Job satisfaction is organizational mortar; it’s the substance that stabilizes pieces of a whole. Just as weak mortar may lead to loose, crumbling bricks, employees held at their workstations by a meager amount of professional pride and enjoyment are susceptible to habits of low motivation and poor performance, while critically unsatisfied employees might abandon their job entirely.
On the other hand, many of today’s worker freedoms and benefits were won by unions, and it’s almost impossible to imagine the dissatisfaction today’s employees might’ve suffered, had unions never fought hard to improve working conditions. Today, companies have internalized the lessons unions have been trying to teach, and now, many companies realize that happy employees perform best.
Amid a workplace climate of cooperation rather than antagonism, it therefore becomes appropriate for workers and managers alike to question whether—among modern employees—belonging to a union really engenders job satisfaction in the same way it did several decades ago.
A few slightly dated studies suggest the opposite, finding that on average, workers who join unions are actually less professionally fulfilled than their non-unionized peers, but, surprisingly, also less likely to quit employment. Economist Richard B. Freeman posits that this contradiction exists only because such negative sentiment can be strategically cultivated by unions. Unionized employees’ workplace discontent, Freedman theorizes, may be stoked to a passionate uproar, and then wielded, as a rhetorical weapon, against any conditions unions find unfair.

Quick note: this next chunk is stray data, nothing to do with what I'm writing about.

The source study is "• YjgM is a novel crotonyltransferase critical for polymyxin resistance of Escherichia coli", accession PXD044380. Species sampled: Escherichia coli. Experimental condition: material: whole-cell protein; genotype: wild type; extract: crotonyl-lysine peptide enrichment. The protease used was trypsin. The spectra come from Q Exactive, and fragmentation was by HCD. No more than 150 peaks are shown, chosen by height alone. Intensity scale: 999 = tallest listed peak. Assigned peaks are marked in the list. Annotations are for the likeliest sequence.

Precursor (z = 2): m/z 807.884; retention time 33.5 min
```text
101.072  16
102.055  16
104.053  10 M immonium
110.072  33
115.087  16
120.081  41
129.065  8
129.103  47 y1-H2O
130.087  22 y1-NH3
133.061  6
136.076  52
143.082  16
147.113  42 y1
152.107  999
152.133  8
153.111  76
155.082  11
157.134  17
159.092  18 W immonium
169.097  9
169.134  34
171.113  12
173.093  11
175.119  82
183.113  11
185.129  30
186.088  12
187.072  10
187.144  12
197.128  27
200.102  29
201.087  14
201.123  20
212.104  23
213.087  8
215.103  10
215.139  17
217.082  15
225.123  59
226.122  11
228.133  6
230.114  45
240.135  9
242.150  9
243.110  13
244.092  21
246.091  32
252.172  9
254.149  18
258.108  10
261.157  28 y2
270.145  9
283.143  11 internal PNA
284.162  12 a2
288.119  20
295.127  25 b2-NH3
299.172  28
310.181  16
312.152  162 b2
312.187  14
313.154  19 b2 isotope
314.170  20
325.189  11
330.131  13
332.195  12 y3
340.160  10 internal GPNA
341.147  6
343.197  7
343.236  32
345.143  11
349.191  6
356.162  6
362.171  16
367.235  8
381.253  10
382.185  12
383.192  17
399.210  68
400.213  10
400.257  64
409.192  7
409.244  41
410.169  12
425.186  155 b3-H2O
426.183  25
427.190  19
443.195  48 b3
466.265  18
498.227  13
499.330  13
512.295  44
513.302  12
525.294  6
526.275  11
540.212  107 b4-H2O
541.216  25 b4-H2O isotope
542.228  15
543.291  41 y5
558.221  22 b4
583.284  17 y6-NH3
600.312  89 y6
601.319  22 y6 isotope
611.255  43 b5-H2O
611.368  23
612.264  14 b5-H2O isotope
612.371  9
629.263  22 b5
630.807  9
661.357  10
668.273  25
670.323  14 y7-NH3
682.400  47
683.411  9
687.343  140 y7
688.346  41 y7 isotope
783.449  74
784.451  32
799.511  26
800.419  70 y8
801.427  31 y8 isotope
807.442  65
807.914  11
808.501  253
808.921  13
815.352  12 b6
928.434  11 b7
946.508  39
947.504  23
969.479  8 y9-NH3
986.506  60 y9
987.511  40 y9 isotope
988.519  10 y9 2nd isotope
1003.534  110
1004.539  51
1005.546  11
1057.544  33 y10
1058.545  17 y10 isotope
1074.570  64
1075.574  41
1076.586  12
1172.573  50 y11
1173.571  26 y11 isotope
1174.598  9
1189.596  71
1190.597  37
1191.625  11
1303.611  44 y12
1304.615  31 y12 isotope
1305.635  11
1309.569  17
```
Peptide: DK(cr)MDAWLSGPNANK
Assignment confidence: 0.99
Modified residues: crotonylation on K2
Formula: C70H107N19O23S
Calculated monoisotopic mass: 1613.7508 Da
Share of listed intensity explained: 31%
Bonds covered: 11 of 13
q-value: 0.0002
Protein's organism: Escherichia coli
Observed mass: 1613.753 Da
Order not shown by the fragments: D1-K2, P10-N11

Another theory stems from a meta analysis of 59 studies recently conducted by the Harvard Business Review, which acknowledges a link between worker dissatisfaction and union membership. However, nowhere does it claim that union membership directly causes worker malaise. Instead, the analysis indicates that employees most likely to join unions either already find some aspect of their job unpleasant, or sympathize with a particular union’s ideology.
If the Harvard Business Review’s interpretation is even partially correct, and a decline in job satisfaction cannot be attributed solely to employees’ participation in unions, companies must address their responsibility towards mitigating any discord. Fair grievances cannot be brushed aside if businesses would rather their employees remain independent of unions. A prime component of effective management–management that serves workers as well as companies by both raising productivity and reducing professional unfulfillment–is the ability to establish a channel through which employees see their interests represented, recognized, and, when appropriate, reciprocated.